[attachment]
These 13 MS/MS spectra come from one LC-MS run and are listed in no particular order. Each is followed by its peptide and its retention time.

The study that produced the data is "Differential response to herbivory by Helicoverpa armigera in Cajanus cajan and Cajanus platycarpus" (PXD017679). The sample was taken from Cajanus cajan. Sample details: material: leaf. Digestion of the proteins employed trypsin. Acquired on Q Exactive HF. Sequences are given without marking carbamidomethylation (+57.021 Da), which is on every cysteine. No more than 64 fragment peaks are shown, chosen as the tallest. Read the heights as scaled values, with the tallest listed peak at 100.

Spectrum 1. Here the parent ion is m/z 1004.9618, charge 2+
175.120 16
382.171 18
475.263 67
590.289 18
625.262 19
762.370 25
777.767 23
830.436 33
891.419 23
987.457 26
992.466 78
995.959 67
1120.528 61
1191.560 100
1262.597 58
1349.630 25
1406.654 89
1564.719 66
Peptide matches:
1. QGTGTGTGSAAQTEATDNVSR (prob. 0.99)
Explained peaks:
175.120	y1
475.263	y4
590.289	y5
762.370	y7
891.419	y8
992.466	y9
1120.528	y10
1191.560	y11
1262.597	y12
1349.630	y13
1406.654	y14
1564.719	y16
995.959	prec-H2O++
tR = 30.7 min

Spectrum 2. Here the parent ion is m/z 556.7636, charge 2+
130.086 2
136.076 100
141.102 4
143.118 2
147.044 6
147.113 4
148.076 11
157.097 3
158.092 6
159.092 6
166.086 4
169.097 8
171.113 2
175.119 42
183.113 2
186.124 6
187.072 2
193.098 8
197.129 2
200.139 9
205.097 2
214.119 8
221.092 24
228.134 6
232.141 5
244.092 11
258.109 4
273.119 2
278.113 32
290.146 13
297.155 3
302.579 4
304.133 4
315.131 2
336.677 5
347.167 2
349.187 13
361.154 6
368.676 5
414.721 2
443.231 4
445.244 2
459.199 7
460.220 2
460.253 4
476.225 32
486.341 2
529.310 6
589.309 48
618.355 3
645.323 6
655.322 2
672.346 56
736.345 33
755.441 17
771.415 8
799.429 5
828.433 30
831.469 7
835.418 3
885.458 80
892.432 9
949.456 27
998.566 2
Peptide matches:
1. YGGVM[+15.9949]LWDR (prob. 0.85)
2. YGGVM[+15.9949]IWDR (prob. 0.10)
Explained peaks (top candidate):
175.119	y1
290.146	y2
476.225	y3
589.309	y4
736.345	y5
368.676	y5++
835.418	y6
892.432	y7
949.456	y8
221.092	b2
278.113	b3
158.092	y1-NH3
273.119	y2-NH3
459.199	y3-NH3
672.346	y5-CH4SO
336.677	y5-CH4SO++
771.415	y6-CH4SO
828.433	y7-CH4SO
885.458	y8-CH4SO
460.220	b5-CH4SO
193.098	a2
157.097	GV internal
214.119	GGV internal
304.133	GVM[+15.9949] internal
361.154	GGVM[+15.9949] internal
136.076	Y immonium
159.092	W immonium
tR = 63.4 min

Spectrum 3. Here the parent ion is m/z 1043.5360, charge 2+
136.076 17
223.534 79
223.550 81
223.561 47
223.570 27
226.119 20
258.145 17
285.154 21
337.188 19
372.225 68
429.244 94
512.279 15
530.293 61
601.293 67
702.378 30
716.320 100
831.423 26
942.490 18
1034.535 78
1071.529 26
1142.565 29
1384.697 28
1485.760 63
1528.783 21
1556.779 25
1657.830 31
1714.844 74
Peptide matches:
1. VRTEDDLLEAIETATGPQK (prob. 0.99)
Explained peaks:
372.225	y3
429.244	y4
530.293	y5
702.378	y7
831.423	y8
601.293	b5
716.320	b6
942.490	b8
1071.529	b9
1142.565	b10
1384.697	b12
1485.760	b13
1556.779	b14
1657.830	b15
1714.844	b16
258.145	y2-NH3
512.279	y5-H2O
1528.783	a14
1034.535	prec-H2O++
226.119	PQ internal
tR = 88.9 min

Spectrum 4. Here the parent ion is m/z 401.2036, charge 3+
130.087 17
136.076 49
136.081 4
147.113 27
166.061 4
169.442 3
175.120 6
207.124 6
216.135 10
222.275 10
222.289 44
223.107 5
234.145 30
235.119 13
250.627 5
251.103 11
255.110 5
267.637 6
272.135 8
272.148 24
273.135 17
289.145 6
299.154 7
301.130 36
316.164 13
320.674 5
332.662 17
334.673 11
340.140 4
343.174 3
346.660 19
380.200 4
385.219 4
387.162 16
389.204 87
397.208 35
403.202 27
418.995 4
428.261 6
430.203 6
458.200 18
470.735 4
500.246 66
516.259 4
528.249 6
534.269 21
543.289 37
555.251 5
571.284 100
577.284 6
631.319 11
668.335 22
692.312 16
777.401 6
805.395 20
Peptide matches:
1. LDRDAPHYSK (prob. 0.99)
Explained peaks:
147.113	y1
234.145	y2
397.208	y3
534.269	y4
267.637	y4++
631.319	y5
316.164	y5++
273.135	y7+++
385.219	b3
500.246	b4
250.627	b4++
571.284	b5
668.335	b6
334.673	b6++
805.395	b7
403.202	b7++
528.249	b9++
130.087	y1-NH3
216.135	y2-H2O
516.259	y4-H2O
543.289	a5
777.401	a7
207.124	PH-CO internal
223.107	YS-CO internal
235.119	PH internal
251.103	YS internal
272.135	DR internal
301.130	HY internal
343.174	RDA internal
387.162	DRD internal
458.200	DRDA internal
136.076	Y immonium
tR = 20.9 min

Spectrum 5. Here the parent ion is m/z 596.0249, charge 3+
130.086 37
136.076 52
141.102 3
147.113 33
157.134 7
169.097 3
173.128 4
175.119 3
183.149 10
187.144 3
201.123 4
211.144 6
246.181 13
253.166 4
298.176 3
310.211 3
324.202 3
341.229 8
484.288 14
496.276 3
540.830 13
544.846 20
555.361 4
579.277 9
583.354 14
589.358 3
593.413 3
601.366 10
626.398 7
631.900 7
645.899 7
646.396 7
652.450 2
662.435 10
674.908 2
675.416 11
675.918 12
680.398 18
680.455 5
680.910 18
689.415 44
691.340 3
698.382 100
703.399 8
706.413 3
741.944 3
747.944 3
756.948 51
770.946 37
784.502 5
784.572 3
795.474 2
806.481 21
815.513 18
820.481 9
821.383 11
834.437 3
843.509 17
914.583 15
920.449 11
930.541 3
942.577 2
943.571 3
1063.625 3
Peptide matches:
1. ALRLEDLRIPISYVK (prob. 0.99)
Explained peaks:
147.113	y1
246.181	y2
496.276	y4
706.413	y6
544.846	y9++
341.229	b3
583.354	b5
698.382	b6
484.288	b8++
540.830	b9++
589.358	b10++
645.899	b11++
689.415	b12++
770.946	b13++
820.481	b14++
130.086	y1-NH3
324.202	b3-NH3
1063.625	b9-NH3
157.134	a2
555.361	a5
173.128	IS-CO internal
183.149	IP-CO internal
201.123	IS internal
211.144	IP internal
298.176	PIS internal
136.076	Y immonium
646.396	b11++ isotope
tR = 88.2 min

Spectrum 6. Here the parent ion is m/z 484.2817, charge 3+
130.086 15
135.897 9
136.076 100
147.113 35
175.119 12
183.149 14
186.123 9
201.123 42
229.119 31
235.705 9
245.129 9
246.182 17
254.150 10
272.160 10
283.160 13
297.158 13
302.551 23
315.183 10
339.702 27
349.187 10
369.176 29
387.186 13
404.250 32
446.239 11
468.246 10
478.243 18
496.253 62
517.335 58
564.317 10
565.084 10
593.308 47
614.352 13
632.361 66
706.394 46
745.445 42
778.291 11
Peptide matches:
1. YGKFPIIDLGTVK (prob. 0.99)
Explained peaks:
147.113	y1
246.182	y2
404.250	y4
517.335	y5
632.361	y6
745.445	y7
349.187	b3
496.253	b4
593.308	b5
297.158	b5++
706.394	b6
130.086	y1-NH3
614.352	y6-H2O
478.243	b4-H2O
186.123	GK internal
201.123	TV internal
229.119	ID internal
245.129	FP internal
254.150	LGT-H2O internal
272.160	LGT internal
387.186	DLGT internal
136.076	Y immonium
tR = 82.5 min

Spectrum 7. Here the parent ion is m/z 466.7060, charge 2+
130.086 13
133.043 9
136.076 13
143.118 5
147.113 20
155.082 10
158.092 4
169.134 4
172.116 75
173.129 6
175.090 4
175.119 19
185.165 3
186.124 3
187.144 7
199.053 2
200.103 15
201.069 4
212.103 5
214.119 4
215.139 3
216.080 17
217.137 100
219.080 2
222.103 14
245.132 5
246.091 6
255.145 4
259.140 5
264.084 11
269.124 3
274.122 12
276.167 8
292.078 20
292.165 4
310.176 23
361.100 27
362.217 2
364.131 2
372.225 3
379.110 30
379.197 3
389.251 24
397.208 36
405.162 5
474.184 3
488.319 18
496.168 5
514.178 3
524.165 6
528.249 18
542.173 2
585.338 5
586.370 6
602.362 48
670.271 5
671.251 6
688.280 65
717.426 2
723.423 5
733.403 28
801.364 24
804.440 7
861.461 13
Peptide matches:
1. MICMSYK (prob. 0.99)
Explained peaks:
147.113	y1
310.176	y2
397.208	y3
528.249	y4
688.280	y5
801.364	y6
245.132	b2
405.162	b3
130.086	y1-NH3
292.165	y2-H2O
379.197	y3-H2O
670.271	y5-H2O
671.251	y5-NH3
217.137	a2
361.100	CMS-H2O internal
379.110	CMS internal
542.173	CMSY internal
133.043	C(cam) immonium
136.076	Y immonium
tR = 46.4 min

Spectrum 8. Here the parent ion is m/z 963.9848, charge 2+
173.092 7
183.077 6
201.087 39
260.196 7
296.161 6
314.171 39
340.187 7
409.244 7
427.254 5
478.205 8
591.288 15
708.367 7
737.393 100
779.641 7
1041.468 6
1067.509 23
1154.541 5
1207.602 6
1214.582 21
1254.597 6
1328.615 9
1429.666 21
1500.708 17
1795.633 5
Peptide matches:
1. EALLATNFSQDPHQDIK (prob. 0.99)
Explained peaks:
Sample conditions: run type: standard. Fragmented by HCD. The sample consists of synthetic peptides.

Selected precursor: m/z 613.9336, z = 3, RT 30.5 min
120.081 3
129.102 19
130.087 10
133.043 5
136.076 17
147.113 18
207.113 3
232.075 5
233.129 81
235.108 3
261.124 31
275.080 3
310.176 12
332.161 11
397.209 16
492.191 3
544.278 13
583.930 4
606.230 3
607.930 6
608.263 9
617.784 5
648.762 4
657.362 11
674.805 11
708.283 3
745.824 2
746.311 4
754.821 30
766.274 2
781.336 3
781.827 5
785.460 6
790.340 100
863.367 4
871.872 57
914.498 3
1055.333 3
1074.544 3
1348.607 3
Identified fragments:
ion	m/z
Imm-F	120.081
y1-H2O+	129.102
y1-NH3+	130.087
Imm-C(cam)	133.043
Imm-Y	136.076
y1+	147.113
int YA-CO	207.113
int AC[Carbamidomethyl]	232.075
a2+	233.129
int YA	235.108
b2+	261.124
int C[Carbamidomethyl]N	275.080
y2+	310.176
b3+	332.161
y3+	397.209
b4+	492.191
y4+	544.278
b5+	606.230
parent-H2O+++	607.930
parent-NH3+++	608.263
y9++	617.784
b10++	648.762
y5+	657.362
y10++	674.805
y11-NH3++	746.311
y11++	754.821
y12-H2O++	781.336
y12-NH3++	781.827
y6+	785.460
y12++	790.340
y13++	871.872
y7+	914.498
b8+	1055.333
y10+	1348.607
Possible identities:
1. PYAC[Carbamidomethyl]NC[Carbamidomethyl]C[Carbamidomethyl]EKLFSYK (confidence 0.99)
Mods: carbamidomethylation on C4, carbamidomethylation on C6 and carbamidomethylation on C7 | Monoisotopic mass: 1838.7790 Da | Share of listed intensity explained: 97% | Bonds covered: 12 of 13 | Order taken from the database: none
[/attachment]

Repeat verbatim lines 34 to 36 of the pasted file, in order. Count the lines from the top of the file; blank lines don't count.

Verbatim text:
1349.630	y13
1406.654	y14
1564.719	y16